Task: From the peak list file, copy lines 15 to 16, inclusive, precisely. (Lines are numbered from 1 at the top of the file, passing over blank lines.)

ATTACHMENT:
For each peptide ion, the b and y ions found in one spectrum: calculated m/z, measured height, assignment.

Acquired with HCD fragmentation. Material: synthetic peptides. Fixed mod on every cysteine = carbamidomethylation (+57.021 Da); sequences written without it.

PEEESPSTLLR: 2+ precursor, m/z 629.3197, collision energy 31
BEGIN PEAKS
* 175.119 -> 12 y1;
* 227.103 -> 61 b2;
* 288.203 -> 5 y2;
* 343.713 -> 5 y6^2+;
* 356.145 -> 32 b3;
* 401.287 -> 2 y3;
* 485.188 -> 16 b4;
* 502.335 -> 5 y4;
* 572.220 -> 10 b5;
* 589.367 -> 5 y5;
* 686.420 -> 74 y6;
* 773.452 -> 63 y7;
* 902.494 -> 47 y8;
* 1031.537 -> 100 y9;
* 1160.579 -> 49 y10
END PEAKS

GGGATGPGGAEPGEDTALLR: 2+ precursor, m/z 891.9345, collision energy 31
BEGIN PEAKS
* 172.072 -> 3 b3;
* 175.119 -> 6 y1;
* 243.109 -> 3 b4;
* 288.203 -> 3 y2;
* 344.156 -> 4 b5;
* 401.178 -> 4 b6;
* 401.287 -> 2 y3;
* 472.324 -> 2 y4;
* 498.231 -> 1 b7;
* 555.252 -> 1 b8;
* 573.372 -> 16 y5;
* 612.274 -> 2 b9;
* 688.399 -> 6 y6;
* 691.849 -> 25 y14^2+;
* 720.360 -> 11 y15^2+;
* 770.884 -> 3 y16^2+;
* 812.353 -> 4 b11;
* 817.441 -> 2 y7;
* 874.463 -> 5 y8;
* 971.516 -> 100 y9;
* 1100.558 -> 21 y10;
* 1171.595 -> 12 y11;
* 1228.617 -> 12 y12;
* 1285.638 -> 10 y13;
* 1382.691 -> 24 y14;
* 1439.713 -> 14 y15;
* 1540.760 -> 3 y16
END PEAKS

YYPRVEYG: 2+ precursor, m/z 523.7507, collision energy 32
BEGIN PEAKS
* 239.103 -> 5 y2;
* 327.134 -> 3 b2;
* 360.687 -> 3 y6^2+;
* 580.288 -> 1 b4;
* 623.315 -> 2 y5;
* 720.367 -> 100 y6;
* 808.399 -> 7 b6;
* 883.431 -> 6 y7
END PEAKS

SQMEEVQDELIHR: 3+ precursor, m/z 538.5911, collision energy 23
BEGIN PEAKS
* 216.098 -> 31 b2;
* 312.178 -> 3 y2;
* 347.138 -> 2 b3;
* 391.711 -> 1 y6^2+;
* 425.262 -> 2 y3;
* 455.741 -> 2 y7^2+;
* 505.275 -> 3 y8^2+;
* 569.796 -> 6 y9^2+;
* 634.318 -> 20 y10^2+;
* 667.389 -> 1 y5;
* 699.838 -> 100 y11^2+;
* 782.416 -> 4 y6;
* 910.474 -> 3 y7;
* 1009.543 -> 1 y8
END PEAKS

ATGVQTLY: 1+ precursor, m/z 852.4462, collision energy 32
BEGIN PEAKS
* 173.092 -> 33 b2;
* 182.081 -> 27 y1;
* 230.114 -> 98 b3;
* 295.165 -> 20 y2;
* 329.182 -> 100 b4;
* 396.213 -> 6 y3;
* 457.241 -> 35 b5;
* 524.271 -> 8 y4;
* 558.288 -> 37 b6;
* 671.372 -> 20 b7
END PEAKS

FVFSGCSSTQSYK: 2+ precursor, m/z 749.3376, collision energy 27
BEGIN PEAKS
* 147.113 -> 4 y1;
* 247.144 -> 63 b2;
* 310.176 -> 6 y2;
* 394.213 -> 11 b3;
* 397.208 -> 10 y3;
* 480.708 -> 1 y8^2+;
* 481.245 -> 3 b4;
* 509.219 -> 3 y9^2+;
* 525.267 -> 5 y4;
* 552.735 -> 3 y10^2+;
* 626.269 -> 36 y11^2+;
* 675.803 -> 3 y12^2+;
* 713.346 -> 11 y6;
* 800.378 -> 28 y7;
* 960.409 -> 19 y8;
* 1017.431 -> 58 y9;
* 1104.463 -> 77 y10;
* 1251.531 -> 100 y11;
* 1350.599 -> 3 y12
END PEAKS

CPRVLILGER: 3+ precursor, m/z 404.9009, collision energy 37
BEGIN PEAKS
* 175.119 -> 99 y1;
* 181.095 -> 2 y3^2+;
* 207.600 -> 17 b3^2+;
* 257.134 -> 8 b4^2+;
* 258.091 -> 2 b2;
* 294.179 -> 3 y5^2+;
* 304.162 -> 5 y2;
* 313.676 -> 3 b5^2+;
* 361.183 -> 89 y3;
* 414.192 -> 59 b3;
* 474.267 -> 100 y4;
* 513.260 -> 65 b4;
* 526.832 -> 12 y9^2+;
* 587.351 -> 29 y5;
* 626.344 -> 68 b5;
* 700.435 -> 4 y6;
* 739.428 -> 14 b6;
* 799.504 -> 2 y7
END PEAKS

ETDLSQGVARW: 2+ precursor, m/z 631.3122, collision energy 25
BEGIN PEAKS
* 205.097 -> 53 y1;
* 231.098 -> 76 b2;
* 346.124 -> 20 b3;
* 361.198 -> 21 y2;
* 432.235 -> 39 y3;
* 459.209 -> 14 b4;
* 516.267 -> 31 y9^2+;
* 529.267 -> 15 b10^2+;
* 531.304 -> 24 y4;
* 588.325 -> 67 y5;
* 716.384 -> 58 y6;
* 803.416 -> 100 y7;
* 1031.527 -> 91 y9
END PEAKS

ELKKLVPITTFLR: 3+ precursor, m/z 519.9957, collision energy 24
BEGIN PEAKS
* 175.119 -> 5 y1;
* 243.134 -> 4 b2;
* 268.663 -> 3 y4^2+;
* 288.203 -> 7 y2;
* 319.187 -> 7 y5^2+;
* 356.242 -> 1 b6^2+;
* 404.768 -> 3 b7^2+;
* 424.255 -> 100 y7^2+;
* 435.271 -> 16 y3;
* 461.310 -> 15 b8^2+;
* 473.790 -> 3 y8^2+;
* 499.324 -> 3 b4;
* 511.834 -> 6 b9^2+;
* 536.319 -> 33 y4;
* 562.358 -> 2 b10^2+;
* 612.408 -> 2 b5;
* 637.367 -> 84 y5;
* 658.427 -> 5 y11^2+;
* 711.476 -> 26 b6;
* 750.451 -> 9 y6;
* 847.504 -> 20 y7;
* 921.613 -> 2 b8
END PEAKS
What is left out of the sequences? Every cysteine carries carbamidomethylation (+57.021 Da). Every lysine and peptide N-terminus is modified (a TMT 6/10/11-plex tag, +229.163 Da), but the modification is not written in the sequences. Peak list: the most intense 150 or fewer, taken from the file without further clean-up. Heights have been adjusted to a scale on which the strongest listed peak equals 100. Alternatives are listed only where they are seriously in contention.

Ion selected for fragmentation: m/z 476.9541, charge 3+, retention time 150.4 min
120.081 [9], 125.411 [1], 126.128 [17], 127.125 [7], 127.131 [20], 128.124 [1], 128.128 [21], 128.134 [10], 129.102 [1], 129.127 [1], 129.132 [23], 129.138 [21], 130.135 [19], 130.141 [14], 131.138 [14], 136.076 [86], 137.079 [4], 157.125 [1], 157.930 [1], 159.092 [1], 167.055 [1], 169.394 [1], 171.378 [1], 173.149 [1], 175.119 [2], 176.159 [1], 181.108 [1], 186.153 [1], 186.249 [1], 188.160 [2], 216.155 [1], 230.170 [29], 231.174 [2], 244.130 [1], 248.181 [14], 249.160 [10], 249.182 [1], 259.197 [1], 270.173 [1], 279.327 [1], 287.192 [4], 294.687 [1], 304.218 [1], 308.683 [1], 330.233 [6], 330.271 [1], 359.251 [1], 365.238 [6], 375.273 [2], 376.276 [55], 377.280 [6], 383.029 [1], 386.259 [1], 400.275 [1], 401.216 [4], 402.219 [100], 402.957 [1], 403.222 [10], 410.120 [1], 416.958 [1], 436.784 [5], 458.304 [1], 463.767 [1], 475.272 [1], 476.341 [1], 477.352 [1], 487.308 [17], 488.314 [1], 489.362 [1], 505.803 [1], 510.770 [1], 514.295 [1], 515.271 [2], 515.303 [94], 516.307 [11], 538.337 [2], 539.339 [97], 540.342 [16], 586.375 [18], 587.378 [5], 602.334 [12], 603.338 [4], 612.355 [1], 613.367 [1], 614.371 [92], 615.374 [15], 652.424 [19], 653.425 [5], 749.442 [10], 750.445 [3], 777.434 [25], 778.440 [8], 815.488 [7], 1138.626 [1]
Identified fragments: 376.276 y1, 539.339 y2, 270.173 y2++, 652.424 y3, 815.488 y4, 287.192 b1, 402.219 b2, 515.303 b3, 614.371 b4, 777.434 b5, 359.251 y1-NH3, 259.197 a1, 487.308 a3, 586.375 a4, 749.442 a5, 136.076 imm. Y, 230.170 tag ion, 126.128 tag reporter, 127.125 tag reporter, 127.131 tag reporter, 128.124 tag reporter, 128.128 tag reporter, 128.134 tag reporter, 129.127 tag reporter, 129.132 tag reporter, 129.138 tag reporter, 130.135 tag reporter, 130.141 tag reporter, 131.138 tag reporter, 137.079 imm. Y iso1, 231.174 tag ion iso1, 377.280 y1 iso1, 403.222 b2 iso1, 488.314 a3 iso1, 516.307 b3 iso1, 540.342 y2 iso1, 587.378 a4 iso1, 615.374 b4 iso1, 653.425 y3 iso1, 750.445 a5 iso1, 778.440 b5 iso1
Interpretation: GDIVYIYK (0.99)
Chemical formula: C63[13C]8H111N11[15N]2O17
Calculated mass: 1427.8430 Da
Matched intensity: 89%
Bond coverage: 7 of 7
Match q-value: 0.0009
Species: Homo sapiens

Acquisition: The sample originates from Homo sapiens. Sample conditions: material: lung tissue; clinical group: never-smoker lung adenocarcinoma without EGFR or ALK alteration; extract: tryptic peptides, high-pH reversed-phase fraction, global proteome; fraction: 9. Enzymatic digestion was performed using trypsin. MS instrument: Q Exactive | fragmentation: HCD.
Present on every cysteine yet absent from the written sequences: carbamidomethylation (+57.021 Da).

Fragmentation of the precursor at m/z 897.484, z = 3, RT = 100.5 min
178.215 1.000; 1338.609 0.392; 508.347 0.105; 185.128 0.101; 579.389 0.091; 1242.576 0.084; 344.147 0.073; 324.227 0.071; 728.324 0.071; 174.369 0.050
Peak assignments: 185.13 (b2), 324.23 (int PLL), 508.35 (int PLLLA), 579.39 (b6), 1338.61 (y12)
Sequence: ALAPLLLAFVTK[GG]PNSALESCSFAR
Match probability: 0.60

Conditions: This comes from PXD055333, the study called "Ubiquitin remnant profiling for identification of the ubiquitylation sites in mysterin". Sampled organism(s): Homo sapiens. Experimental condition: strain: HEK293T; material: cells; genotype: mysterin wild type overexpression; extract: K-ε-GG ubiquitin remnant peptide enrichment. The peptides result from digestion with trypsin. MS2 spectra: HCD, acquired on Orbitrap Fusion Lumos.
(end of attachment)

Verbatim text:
* 686.420 -> 74 y6;
* 773.452 -> 63 y7;